James is somewhat like Christie, but different in one significant way that makes her a considerable improvement. Christie's novels were very plot-driven, with characters that didn't come to life much. The one exception was the main detective, and then you had to read several books to get into their character and get to know them. James by contrast writes a good plot---her books are almost as complex as Christie---but they are equally populated with characters that are memorable in and of themselves.
This is one of James' better books, and I only give it four stars as opposed to five because it gets a bit slow in the middle, and the murderer turns out to be a bit improbable. Other than that, the story is fine and I enjoyed it.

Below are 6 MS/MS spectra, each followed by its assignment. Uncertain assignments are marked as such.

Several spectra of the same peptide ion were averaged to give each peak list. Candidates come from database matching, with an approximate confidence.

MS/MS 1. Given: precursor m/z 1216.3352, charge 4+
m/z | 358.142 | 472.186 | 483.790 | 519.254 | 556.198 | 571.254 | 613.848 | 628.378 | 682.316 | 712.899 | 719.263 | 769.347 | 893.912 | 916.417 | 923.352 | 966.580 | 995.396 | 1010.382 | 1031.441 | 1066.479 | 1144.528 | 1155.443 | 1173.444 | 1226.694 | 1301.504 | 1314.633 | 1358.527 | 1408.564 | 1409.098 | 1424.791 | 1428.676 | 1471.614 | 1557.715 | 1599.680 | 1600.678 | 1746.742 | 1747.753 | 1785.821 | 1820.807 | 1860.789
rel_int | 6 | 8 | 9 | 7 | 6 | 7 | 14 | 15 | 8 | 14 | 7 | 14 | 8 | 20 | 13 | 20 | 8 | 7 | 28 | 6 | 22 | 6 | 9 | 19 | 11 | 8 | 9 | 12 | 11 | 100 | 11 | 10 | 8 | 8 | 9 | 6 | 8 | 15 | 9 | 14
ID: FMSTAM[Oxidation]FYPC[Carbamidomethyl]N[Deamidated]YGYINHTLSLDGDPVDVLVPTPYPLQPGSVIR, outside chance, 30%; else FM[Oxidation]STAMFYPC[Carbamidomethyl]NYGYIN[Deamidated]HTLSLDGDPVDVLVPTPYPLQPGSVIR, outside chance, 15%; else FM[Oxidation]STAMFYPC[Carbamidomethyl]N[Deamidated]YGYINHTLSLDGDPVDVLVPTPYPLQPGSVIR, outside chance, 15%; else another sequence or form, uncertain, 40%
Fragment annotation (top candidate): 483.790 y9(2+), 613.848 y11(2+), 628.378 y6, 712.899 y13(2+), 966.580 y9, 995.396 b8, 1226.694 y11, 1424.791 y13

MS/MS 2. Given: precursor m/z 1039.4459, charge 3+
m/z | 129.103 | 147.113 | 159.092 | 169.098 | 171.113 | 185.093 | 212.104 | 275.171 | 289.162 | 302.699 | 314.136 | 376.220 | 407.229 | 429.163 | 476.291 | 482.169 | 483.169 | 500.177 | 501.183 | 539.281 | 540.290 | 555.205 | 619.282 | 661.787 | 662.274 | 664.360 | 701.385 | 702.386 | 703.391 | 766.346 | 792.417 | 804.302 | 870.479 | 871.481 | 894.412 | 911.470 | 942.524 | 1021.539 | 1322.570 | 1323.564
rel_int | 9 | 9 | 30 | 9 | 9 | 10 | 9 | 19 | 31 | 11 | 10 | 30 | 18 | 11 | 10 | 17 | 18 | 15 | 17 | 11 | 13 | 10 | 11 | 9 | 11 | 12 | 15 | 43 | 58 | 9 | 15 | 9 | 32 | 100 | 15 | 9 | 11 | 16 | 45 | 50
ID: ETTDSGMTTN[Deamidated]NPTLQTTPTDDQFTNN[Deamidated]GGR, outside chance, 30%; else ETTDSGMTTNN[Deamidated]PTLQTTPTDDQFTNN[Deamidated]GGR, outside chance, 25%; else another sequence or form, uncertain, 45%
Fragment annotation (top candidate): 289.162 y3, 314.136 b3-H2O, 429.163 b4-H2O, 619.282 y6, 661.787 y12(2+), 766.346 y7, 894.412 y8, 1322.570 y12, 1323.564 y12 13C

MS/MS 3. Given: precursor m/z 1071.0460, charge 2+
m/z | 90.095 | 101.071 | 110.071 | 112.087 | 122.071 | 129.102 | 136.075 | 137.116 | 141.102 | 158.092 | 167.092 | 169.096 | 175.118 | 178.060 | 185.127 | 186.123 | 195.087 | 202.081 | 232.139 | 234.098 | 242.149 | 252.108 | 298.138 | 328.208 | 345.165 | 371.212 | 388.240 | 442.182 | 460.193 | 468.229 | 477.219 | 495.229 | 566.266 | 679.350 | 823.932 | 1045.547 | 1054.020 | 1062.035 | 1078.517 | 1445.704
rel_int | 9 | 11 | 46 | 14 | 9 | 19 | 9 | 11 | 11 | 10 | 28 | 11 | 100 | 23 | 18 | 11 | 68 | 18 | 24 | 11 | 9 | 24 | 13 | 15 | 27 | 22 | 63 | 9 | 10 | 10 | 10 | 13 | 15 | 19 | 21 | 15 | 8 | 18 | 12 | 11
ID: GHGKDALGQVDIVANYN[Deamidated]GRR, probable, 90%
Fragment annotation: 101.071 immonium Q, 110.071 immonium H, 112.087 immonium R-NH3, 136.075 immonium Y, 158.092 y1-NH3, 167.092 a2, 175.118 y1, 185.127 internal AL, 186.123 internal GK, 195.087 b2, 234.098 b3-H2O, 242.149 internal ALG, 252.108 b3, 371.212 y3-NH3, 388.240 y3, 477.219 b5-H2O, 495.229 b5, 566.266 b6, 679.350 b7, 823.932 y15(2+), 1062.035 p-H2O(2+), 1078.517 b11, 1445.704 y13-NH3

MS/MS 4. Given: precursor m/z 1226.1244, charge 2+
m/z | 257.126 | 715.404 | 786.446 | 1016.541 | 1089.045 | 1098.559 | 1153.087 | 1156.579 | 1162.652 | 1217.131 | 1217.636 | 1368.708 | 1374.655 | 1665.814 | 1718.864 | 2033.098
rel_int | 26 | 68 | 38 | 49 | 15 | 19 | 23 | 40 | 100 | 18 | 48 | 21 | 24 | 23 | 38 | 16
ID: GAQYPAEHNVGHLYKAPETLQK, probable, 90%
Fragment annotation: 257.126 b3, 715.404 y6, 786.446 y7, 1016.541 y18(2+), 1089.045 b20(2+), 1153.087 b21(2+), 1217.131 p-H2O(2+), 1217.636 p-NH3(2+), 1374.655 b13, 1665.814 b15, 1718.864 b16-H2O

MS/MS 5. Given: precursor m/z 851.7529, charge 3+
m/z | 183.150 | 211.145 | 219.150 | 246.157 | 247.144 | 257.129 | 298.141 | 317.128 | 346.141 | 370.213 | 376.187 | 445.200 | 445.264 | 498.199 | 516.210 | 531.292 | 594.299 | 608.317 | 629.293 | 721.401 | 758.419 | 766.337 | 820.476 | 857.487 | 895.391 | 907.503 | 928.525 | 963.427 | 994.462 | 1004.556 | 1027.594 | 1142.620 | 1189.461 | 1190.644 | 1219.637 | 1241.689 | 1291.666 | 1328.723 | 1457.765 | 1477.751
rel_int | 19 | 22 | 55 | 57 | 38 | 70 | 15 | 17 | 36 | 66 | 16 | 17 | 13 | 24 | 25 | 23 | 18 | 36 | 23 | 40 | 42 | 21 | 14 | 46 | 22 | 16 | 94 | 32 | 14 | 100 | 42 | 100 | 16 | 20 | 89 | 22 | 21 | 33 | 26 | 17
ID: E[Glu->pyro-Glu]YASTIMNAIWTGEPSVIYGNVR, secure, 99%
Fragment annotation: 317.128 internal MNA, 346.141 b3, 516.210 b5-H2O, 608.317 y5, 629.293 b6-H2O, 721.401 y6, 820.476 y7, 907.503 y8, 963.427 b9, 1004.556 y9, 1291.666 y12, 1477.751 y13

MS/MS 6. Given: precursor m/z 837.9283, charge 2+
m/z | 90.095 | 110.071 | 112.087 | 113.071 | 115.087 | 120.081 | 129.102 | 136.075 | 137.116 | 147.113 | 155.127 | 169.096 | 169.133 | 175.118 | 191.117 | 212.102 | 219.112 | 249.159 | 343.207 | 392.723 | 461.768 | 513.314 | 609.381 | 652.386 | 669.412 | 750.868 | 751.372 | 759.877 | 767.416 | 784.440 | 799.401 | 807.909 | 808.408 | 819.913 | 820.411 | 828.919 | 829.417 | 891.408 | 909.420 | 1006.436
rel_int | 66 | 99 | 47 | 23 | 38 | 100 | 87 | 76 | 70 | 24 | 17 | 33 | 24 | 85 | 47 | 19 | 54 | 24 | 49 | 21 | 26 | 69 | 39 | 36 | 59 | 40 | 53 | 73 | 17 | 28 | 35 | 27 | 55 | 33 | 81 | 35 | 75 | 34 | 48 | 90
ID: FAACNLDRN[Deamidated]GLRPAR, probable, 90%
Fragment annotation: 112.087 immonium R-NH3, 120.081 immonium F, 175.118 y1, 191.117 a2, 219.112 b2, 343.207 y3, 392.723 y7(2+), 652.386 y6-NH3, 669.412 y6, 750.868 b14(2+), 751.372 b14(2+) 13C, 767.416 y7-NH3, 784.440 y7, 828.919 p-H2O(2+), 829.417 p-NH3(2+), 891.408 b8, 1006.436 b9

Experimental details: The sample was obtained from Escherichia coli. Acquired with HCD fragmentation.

P.D. James gets better and better! You do not have to be a Dalgliesh fan to read this book. Each of her mysteries stand alone as a complex study of the disasters that happen when the wrong mix of characters and motives come together.
In this story Superintendent Adam Dalgliesh, (who is also a poet, and lost his wife and baby son in a long ago tragedy), and his assistant Kate Miskin, investigate a murder at a publishing house on the brink of closing.
As always, James paints such well-described portraits of all the characters that make up the closed community around the murder. It is very easy to get swept away by this story. The characters are all so three-dimensional: each has motives for their different actions that are unique to them. As in all James, mysteries, we do get to see the action through the eyes of the other characters, not just the detectives. It's only in re-reading that you'll realize the view from the murderers eyes was carefully limited by the author, to keep us in suspense.